On Monday, September 16, the Commodity Futures Trading Commission (the “CFTC” or the “Commission”) announced that it has approved final regulations (the “final rule”) that will streamline and clarify the Volcker Rule – a statutory provision that generally prohibits banking entities from engaging in proprietary trading, or from taking an ownership interest in, sponsoring, or having certain other relationships with hedge funds or private equity funds (collectively “covered funds”). The final rule has already been approved by the Federal Deposit Insurance Corporation and the Office of the Comptroller of the Currency, but remains to be approved by the Securities and Exchange Commission and the Board of Governors of the Federal Reserve System.
The CFTC approved the final rule by a vote of three to two along party lines; four of the commissioners released statements explaining their votes. Chairman Heath P. Tarbert, Commissioner Brian D. Quintenz, and Commissioner Dawn D. Stump, all Republicans, voted in favor of the final rule, while Democratic Commissioners Rostin Behnam and Dan M. Berkovitz voted against the final rule. The commissioners that voted in favor praised the final rule for adopting a tailored, risk-based approach that will simplify and clarify the Volcker Rule’s compliance requirements. The commissioners that dissented criticized the final rule for weakening the Volcker Rule’s protections and giving too much discretion to banking entities.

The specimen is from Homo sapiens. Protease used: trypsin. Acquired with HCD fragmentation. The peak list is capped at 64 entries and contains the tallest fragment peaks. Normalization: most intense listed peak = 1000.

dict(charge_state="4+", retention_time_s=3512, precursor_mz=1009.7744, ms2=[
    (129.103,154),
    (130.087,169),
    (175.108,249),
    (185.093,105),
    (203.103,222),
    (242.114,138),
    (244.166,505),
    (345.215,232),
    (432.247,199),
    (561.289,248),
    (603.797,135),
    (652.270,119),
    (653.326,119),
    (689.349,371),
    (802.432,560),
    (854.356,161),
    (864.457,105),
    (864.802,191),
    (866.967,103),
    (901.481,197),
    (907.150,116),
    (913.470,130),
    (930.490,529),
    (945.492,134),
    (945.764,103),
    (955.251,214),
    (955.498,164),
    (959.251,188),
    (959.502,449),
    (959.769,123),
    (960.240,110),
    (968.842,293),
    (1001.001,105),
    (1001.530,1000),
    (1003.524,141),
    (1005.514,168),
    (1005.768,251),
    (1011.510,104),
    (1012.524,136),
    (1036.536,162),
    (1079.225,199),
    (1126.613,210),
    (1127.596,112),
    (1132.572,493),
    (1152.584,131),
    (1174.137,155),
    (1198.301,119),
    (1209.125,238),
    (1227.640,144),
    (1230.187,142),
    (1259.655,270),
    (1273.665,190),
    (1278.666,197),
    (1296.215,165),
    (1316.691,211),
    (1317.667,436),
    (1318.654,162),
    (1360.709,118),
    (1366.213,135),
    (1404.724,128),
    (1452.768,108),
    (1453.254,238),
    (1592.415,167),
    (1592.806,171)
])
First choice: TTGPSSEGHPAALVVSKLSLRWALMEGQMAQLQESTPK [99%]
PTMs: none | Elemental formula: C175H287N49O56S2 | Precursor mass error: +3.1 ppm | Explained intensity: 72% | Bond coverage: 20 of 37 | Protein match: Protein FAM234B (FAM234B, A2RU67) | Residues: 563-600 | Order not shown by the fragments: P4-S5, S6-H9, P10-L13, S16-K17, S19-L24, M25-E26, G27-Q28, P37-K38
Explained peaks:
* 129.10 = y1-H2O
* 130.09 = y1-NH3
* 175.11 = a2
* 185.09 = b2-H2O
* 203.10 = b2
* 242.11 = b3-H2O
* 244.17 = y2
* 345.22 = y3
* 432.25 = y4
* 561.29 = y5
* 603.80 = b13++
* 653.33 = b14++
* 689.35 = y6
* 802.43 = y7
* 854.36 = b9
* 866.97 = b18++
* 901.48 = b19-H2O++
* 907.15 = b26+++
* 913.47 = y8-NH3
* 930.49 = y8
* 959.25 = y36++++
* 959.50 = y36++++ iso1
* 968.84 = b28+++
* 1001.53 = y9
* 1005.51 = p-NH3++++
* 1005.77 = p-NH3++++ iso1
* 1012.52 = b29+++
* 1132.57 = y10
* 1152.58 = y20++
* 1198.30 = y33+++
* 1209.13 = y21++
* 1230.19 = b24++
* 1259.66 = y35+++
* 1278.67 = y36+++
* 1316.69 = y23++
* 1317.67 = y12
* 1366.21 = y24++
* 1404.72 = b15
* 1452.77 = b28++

The final rule makes substantial changes to the existing Volcker Rule regulation’s proprietary trading restrictions and compliance program requirements, particularly for banking entities that do not have significant trading assets and liabilities. These changes are intended to provide greater clarity and certainty about the activities that are prohibited, and to improve the effective allocation of compliance resources. While the final rule also includes a limited number of changes to the regulatory framework’s covered fund provisions, most covered funds-related issues were deferred for future consideration, with the agencies indicating that they intend to address those aspects in a separate, forthcoming proposed rulemaking.
With respect to derivatives, the final rule adds new exclusions from the definition of “proprietary trading” for customer-driven matched derivative transactions and hedges of mortgage servicing assets, and expands an existing regulatory exclusion for liquidity management activities to include certain foreign exchange and cross-currency transactions.